They tell us all the time that Africa is the centre piece of Nigeria’s foreign policy process and we got to a point in our diplomacy in the continent that our domestic policy was almost subordinated to foreign policy. Nigeria was busy doing across West Africa what it was not doing for Africa and Africa what it was not doing for its people at home. Do you see a shift? And if you see a shift is it a good thing and is it sustainable in the long run?

I see a shift in that charity begins at home, you don’t dress from outside to come in, you dress from home to go outside. So let’s get that clear. If your house is in disarray then you can do all you want to do outside, nobody is going to respect you, so you start from home. If your rate of inflation is 12 per cent and your rate of interest and your treasury bills is as low as four per cent, people will now look at the store of value. There would be foreign portfolio investor who will come in for short-term gains, but the long-term strategic direction of the economy – savings mobilisation, output expansion, growth, employment – those things would be driven by how efficient you are in managing your economy. If you don’t do that, becoming diplomatic is of no use. So, we have to show evidence that we can manage our affairs efficiently.

I strongly believe that a lot of people still don’t have a very clear understanding of what this currency is going to do for Nigeria especially for millennials. What will this do, in terms of, for example, minimum wage, ease of doing business, pension, how would this shift affect it and where will the headquarters of the central bank likely be?

First of all, it is a French-speaking thing to start with, so probably they will have it in Abidjan. The African Development Bank is already headquartered in Abidjan, so they will have it there. Abidjan wants to become the financial hub of West Africa. And for your information, Abidjan is not the capital of Ivory Coast, the capital is Yamoussoukro. Abidjan is the financial capital of Ivory Coast, the headquarters of the African Development Bank. Because the Ivoirians at the beginning said we will not vie for the presidency of the AfDB, we will want the AfDB located in our country. So the point you are making about millennials and everybody in this country, it comes back to the same thing that, the store of value argument is driven by how efficient your economy is managed and your level of optimism of investors. Investors are the people that drive these whole thing. We are making emotional decisions about currency values. But economics is about rational decisions, you have rational mind and you have the emotional mind. Emotional mind is for Romeo and Juliet love stories and the rational mind is about N3 is more than N2, it is about the economic agent. But there is a point where both can interact. The millennials are more rational than emotional, that is why they don’t stay on one job for more than 2 year or 3 years before they move, they are restless, so it is a different world.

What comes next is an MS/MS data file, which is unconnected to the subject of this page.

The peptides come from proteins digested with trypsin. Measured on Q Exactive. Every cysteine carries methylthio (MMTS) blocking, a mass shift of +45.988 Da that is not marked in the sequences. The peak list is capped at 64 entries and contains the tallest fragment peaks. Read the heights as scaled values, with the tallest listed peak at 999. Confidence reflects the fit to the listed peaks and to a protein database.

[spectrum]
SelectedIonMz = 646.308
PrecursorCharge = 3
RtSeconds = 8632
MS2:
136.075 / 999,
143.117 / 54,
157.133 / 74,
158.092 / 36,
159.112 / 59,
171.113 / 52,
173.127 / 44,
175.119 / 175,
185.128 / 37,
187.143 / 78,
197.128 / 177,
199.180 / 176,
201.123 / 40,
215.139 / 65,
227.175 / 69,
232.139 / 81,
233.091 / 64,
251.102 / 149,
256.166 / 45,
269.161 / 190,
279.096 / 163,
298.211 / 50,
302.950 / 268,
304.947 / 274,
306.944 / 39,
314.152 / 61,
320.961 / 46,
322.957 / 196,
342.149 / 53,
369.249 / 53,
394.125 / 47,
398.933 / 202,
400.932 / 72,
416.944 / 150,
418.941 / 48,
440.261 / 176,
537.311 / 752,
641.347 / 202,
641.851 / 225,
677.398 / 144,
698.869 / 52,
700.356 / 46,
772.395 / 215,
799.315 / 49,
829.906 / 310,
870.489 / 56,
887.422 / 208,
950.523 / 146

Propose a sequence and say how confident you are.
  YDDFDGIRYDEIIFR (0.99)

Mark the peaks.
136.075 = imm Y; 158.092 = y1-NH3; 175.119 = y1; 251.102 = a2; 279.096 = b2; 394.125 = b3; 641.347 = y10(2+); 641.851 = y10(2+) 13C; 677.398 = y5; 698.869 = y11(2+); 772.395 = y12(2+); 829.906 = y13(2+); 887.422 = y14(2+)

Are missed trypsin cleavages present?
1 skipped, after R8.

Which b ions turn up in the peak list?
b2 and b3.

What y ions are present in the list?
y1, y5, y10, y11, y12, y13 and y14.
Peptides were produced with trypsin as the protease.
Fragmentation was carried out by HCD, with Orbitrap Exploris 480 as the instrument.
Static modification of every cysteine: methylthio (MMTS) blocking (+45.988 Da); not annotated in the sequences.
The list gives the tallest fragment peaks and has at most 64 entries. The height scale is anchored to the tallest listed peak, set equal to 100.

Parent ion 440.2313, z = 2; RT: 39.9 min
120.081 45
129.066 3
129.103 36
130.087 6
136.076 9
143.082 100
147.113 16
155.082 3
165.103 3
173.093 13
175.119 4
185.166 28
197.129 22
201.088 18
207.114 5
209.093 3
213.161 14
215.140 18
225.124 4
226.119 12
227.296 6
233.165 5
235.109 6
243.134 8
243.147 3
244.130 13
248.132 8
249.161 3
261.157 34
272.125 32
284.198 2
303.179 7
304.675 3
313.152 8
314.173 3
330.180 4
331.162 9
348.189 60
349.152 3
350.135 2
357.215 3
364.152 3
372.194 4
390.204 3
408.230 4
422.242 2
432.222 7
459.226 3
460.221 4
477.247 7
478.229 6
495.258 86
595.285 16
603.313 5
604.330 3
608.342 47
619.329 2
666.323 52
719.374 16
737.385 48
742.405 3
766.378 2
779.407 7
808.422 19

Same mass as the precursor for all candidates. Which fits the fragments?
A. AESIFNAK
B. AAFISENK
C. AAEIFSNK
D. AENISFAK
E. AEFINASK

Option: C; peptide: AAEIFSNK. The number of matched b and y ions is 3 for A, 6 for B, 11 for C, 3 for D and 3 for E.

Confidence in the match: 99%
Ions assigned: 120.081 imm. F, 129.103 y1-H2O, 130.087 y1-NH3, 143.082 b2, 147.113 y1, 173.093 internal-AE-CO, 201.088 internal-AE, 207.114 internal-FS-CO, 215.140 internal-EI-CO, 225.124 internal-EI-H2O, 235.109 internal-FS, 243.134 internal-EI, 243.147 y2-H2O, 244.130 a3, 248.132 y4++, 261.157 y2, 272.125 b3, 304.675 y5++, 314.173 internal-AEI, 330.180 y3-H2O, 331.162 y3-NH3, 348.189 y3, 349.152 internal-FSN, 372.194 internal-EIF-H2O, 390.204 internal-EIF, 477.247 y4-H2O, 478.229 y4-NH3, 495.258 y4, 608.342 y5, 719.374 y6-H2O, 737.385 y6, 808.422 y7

How optimistic are you that the state government’s will end up paying the new minimum wage early enough because that is major problem?

The states will and I will tell you why. The new VAT law is now 7.5 per cent and 85 per cent of that revenue will go to the states and 15 per cent to the federal government. Two, there is the rate of exchange between the state government, the federal government and central bank and there are some internal adjustments that will take place in that respect, which will give the states and the federal government additional revenue from that. Generally speaking, the impact, when you take the total amount of salary increase both at the federal and the state level, as a percentage of total money supplied the impact is not going to be that much. What is more important is that we are increasing salaries and productivity is not increasing, so output is an issue. So what are the output constraints? The output constraints are things like the infrastructure bottlenecks, things like rail, road, power and all that. Those investments are now being commissioned and some have commenced, but there is a time lag between when those projects will take off and the impact. The most important thing is how do we incentivise everybody to invest? To incentivise Nigerians to invest as well as international investors to take a positive look at this economy, you need to start acting differently. We can’t be seen to harass our guests, that is Nigerian investors and international investors. There is nothing wrong in companies making profit, and we can’t look at profit as a crime. The thing is that, attitude about regulation, policy making and all that, is very important.

What about the business owners in terms of the minimum wage implementation, how do they overcome those factors beyond their control?

Minimum wage is a law that affects people that employ more than 25 people. If you are employing less than 25 people, you are not bound by it. The market will determine what you have and there is a conversation about should minimum wage be a federal issue? Shouldn’t states be able to determine? But right now it is a federal issue. I think that once you start seeing growth, then the ability to pay could not be so much, it will not be such a contentious issue. There are some critical decisions that have to be made. You are going to see that in power supply. If something happens significantly in power supply because the president has instructed and has said that by July, we will have some kind of change in the tariff, there is engagement in terms of transmission capacity to take idle power to the discos. If those things are done, you will find that the number of people that are sitting down idle waiting for power to come to produce, if those people are in production, we will definitely see some output. Right now, we are celebrating 2.3 to 2.5 per cent GDP growth, forgetting that 10 years ago we grew at eight and nine per cent. So, when the new normal is that you are celebrating 2.3 per cent growth when your population growth is three per cent, you are actually celebrating failure. If you are growing at rate slower than your population, therefore your per capita income is actually declining. That is why a lot your people are migrating to Canada because they are running to greener pastures.